From the late 19th century and continuing into the 20th century, Spain increasingly became a very fertile ground for guitar activity, producing monumental performers, guitar builders, and composers. The innovations of luthier Antonio de Torres Jurado (1817–1892) added momentum. Even his name, Torres, testifies to his being a towering figure in Spanish guitar construction who set standards still in use today. Torres’s guitar making falls into two epochs in his life. The first, spanning the years 1852–1869, began at the urging of noted guitarist Julian Arcas (1832–1882). Sadly, Torres struggled to earn a consistent income from guitar making throughout his life, and left building guitars in Seville in 1870 to open a china and crystal shop in Almería. Fortunately, he returned to guitar building in his second epoch from 1875 until his death in 1892.

Torres adopted the best practices of luthiers who preceded him and added his own ideas to lay the foundation for a much-revered modern school of Spanish guitar making. He increased the size of the guitar body to about 20 percent larger than guitars made by Pagés, Panormo, and Lacôte. His figure-eight-shaped guitar body design added more area to both the upper and lower bouts and was reputed to have been inspired by a young woman he saw in Seville. Torres considered the soundboard the most important part of the instrument and made his tops thinner for increased resonance. He also used a bracing system that generally featured seven struts fanning out from below the soundhole supporting the top. Torres also settled on a 650 mm scale length for concert guitars, a dimension widely adopted by other luthiers and still a standard today. Additionally, Torres added a saddle to the bridge to facilitate string height adjustment.

Since 1600, Madrid has been a significant site for Spanish guitar making. The Ramirez guitar dynasty, the most famous throughout the 20th century, began in Madrid, where José Ramírez I (1858–1923) set up his shop in 1890 and where the company continues today. He largely adopted the methods of Torres, but developed the popular tablao guitar, a flamenco instrument with a larger body and narrower sides than Torres’ guitars. Among many builders trained by José I was his brother Manuel Ramírez (1864–1916), best remembered for his 1912 encounter with the then-unknown Andrés Segovia, who came to his shop seeking to rent a concert guitar. Impressed after hearing him play, Manuel generously gave Segovia a concert guitar telling him, “Take it with you through the world and may your work make it fertile . . . . Pay me for it without money.”

Among Manuel’s most famous apprentices were Santos Hernandez, Domingo Esteso, Enrique Garcia, and Modesto Borreguero. The Ramírez family business passed in a direct line from José Ramírez I to José Ramírez II (1885–1957), José Ramírez III (1922–1995), and José Ramírez IV (1953–2000). Amalia Ramírez, also a highly skilled luthier and the sister of José IV, currently manages the Ramírez shop. Each member of the family has contributed to making their brand distinctive. José III increased the size of the sound box, introduced new varnishes, and was the first maker to use red cedar for a guitar soundboard. Beginning in 1937, Segovia played guitars made by German luthier Hermann Hauser, but in 1963 he began playing guitars by José III, alternating with an instrument built by Ignacio Fleta of Barcelona. In 1979, the Maestro began playing a model by José Ramírez IV. Among the many celebrated guitarists who embraced Ramírez guitars are Christopher Parkening, Kazuhito Yamashita, and Narciso Yepes. (As well, George Harrison played a Ramírez on the Beatles song “And I Love Her.”)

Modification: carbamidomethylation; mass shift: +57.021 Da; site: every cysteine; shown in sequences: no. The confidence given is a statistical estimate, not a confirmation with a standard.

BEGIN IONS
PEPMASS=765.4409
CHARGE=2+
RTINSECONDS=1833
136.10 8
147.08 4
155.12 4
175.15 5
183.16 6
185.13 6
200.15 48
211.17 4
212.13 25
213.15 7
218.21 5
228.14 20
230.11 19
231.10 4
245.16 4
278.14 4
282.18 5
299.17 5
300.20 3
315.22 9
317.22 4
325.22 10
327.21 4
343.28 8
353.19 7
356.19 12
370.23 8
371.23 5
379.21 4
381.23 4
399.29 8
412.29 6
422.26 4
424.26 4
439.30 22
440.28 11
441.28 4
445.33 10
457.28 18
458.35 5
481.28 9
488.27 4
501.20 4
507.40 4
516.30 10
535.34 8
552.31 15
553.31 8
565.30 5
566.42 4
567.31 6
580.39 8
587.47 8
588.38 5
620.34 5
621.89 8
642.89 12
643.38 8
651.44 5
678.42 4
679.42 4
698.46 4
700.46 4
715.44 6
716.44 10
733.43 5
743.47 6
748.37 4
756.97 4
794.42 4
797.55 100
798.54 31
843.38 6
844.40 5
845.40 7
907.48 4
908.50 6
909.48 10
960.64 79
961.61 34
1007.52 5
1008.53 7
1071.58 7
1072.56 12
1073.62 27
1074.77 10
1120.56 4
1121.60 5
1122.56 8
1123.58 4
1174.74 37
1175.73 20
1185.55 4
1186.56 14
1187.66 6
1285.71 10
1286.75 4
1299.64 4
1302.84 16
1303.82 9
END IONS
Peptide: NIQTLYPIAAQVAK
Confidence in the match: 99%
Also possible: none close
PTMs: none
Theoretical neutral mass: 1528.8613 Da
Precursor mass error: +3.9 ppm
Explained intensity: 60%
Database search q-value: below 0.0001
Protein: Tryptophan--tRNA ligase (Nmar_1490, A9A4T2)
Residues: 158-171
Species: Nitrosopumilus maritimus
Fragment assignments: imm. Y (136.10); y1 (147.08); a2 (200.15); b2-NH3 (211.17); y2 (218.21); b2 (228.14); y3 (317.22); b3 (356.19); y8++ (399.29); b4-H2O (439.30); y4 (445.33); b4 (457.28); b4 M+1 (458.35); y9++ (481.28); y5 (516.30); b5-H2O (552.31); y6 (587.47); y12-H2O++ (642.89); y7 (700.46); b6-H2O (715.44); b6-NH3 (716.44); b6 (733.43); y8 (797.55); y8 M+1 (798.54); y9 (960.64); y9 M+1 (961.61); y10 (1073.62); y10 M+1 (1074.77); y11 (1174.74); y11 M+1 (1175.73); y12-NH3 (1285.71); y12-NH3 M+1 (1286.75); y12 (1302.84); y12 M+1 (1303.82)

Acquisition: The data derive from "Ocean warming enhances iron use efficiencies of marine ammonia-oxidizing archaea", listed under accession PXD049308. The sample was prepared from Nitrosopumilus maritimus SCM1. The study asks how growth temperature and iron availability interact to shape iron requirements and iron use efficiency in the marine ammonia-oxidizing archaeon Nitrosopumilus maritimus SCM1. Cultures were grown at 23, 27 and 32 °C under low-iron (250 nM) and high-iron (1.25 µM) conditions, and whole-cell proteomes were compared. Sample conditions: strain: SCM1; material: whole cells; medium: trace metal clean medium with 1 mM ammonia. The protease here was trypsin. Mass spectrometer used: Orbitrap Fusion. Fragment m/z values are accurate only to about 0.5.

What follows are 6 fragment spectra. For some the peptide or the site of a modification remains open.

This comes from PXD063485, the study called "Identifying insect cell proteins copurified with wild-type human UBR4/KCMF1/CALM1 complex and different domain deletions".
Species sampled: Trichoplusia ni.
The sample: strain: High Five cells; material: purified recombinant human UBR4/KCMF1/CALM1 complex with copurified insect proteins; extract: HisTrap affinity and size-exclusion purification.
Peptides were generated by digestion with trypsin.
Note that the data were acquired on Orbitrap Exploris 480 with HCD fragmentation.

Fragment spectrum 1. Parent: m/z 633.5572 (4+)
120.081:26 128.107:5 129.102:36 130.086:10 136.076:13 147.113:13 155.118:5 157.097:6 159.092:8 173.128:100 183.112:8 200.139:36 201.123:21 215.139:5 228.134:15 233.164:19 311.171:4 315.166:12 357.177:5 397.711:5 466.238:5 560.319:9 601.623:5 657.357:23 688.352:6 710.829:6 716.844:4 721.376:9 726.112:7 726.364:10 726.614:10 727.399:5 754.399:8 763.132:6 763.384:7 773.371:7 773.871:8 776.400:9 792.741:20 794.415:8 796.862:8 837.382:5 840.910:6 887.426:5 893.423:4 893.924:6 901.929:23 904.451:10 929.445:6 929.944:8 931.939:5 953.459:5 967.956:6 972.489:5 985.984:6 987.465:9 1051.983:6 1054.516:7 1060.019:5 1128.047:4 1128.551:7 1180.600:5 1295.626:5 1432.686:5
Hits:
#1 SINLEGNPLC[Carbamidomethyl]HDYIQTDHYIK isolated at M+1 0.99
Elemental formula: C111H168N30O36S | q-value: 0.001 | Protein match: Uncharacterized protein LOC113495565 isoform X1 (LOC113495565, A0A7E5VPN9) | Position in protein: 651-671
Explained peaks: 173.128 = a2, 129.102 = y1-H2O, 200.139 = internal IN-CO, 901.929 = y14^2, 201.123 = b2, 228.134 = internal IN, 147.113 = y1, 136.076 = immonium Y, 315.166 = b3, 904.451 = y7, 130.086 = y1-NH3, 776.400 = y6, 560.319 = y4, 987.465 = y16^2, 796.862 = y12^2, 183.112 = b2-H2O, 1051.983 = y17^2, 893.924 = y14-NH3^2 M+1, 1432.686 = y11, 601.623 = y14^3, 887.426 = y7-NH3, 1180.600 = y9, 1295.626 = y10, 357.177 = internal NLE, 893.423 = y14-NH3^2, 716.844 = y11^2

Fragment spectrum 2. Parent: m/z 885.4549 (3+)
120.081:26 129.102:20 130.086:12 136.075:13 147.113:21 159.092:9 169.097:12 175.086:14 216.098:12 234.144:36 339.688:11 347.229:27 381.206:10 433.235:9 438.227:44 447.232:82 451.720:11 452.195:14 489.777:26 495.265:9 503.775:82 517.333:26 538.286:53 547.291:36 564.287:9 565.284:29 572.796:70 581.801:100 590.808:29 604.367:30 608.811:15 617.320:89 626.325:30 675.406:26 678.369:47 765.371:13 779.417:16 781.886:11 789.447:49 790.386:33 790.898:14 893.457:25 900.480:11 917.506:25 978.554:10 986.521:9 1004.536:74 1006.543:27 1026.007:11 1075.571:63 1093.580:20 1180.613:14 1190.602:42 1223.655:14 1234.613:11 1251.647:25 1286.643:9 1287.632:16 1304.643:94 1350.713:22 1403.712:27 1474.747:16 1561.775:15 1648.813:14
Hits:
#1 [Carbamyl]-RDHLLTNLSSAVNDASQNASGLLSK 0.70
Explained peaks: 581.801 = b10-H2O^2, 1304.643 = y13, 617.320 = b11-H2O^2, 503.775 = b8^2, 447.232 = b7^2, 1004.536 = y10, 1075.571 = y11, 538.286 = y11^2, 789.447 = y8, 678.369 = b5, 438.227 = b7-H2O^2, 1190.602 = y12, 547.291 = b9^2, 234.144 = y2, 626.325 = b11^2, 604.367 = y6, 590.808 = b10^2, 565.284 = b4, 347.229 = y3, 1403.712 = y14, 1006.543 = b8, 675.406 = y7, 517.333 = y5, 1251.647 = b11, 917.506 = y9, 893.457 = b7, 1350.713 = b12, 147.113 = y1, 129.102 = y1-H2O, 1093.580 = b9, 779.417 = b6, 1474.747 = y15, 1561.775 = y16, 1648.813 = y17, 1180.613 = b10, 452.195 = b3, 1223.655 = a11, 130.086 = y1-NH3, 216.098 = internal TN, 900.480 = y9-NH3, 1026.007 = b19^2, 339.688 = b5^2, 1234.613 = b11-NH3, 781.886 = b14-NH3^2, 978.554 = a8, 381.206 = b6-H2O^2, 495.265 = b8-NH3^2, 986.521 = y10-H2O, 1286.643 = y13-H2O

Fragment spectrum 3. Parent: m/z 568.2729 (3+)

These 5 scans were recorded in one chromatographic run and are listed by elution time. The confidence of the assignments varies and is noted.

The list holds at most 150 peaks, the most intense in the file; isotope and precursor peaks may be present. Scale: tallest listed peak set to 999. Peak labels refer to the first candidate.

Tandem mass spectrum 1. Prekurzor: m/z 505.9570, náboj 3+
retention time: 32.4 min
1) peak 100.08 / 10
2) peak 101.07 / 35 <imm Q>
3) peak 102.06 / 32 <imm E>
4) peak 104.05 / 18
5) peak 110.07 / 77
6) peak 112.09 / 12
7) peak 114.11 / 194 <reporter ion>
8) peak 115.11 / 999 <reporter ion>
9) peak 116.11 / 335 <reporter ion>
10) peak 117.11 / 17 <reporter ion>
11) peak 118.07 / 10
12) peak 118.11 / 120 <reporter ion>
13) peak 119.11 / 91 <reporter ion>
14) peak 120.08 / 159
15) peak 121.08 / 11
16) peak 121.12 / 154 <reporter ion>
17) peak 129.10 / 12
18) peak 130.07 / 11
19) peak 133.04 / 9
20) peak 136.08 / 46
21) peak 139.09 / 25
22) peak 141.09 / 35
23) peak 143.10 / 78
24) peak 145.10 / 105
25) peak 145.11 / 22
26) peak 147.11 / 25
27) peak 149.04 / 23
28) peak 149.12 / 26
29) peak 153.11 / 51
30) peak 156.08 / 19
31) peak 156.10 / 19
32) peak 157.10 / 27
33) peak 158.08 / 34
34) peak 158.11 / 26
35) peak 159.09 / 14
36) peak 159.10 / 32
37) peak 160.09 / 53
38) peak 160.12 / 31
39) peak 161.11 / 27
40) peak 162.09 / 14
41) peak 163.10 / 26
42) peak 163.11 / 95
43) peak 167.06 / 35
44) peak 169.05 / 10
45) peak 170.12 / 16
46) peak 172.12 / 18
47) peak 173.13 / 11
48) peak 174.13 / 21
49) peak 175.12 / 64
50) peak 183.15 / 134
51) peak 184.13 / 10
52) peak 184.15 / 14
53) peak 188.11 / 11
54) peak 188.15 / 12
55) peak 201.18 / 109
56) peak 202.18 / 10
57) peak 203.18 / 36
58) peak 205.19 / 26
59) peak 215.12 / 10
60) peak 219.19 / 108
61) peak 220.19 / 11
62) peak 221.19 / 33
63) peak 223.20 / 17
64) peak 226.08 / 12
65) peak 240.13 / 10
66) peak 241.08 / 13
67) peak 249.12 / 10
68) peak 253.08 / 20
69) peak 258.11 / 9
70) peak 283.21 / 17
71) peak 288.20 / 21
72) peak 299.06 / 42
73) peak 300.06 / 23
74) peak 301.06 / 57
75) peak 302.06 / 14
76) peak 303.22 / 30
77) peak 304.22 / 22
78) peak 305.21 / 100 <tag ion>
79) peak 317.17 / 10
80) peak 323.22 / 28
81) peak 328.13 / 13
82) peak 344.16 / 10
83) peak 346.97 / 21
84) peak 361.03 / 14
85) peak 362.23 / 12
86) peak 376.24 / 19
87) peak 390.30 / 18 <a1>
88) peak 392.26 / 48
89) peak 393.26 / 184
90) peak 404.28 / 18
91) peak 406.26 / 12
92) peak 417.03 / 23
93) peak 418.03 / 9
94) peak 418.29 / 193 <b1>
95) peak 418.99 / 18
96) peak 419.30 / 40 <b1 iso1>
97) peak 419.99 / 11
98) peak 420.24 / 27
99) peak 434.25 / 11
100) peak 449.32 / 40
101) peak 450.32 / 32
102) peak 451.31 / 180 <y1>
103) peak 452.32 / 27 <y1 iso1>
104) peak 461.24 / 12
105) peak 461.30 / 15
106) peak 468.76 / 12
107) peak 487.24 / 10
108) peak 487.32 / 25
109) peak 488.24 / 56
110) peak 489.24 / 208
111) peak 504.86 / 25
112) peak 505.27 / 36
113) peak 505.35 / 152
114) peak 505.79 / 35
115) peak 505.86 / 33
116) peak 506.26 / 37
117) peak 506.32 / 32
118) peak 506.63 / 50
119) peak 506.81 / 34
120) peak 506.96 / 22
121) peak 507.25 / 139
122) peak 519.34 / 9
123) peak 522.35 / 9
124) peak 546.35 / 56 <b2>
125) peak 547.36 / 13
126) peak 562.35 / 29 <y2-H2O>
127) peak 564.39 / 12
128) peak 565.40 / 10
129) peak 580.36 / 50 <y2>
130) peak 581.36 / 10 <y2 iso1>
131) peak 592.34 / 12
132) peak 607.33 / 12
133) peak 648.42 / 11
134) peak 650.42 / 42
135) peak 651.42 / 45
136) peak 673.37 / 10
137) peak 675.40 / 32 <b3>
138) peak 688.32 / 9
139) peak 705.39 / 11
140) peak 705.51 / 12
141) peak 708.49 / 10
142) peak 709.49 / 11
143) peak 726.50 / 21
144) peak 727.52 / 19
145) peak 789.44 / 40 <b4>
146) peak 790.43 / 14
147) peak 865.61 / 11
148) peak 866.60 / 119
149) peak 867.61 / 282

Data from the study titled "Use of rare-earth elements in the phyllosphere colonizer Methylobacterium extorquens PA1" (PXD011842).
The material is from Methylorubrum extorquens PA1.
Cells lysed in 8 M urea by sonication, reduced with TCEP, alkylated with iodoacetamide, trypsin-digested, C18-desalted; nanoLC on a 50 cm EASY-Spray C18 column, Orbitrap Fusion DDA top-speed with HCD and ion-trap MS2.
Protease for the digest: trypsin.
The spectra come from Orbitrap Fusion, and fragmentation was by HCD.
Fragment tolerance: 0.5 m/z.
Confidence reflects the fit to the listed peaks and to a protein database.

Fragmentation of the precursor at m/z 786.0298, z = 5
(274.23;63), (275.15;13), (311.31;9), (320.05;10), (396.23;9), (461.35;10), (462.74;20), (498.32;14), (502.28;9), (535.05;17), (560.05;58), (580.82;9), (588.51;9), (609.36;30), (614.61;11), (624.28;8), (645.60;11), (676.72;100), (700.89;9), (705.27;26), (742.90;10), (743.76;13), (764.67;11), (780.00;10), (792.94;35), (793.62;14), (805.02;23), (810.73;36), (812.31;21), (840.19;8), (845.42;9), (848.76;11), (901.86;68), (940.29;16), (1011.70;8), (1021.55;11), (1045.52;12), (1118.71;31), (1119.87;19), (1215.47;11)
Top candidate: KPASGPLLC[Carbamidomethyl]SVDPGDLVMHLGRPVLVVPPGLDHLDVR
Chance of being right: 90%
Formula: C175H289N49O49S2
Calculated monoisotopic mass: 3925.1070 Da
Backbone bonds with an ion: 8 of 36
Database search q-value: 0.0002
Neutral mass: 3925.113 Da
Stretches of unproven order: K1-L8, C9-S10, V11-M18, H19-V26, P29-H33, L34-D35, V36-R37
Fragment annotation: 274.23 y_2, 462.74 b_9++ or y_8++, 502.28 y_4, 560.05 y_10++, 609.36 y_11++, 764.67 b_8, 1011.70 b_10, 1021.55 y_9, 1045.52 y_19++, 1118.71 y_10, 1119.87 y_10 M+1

Notable 20th century luthiers working in Madrid tied to the Ramírez legacy are Marcelo Barbero, Manuel Contreras, Paulino Bernabé, and the Rodríguez family (Manuel Rodríguez Pérez Sr., Manuel Rodríguez II, and Norman Rodríguez).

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Antonio de Torres Jurado

Into the Modern Era

Guitarist and composer Francisco Tárrega (1852–1909), armed with the structurally and sonically improved instruments of Torres, ushered in the modern era of guitar. Though partially blind since childhood, Tárrega grew the guitar’s repertoire through his transcriptions of music by Beethoven, Bach, Chopin, Schumann, Haydn, his Spanish contemporary Isaac Albéniz, and others. His own compositions number around 80 and include such enduring classics as “Recuerdos de la Alhambra” and “Capricho Arabé,” in addition to etudes, preludes, and many short pieces in dance rhythms.

Tárrega contributed to the development of modern technique by endorsing the placement of the guitar on the left leg raised on a footstool and discontinuing the practice of resting the right-hand pinky finger on the soundboard. He also advocated the use of both free stroke and rest stroke for the right hand. Throughout the 19th century, there was debate over whether the guitar should be played with or without fingernails. Sor played with the flesh only and Aguado advocated for nails. In 1904, Tárrega cut his nails and promoted playing without them. Two of his famous students, Emilio Pujol (1886–1980) and Miguel Llobet (1878–1938), took different sides, with Pujol agreeing with Tárrega’s use of flesh and Llobet opting to use nails. The debate was effectively settled with the appearance of Segovia on the world stage, playing with nails and becoming renowned for his remarkable use of tone color.